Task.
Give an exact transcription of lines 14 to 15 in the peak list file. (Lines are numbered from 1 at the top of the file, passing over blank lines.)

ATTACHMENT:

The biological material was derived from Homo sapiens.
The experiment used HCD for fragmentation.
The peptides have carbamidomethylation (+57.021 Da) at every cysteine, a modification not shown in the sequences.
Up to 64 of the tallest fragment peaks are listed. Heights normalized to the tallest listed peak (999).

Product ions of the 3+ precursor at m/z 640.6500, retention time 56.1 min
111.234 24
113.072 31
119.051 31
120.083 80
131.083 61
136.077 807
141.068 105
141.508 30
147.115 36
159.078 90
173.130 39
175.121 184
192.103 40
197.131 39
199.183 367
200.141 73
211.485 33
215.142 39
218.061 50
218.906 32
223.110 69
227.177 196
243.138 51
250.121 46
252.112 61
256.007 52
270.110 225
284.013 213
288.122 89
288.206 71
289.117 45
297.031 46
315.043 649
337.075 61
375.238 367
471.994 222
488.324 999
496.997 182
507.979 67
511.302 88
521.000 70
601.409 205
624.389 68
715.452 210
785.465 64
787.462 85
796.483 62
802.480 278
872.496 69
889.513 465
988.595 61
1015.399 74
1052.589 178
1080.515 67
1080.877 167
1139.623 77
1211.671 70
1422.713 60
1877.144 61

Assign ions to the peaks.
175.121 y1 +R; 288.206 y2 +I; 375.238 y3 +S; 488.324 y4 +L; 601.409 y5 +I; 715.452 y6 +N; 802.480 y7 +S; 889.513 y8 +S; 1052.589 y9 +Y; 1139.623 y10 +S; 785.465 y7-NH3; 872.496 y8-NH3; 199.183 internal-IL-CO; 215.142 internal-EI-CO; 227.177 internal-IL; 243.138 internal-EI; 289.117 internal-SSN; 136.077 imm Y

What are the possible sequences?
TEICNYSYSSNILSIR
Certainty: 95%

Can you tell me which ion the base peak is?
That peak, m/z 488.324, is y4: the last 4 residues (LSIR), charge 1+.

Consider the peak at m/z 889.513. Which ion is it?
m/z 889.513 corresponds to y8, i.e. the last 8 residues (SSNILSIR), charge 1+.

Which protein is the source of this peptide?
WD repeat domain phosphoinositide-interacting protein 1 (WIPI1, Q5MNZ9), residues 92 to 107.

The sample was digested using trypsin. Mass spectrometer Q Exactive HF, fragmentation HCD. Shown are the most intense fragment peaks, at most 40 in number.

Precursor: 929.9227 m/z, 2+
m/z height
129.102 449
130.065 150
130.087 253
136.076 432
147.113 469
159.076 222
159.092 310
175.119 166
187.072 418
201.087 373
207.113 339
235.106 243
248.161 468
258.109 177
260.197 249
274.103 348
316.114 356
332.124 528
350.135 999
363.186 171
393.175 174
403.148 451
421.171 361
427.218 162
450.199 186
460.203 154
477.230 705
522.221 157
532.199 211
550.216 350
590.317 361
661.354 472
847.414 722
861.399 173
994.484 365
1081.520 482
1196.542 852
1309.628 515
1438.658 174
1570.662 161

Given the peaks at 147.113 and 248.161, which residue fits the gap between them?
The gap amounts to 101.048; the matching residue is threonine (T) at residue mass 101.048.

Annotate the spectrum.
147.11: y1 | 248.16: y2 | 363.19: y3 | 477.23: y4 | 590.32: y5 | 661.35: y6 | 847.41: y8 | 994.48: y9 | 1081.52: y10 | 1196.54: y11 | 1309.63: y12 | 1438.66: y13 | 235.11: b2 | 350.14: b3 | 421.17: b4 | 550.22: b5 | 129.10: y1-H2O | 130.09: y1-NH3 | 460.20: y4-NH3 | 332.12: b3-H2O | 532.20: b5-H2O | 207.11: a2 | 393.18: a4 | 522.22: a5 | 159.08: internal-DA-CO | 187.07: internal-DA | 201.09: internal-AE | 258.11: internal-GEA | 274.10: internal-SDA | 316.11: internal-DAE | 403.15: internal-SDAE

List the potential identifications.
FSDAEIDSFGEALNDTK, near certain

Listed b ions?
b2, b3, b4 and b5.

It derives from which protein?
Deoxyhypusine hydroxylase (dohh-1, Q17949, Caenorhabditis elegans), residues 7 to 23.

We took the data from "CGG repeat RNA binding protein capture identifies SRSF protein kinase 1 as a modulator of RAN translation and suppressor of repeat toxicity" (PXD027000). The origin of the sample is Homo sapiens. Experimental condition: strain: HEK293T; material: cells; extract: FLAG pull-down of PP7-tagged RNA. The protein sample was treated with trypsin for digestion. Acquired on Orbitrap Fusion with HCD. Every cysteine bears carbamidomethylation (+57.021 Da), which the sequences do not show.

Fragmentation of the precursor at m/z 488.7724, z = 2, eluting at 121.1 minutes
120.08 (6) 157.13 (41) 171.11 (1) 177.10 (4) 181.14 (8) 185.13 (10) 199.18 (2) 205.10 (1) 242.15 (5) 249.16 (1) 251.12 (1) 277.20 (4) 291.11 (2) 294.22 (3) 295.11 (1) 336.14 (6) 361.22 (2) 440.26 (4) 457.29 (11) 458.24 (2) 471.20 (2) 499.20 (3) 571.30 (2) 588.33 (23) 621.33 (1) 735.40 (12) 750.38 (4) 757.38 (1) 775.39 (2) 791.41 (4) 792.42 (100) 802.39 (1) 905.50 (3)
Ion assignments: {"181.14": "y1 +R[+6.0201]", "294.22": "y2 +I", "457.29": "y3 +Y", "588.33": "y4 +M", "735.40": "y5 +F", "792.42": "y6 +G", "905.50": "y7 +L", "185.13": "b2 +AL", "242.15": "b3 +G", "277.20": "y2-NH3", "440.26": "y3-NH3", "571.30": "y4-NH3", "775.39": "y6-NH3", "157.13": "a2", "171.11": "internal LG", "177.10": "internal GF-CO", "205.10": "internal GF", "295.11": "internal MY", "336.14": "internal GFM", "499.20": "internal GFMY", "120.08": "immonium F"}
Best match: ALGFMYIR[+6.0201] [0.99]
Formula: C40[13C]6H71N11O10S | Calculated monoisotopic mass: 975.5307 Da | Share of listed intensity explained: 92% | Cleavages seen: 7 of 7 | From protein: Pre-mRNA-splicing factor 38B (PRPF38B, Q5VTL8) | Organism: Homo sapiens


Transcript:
147.115 36
159.078 90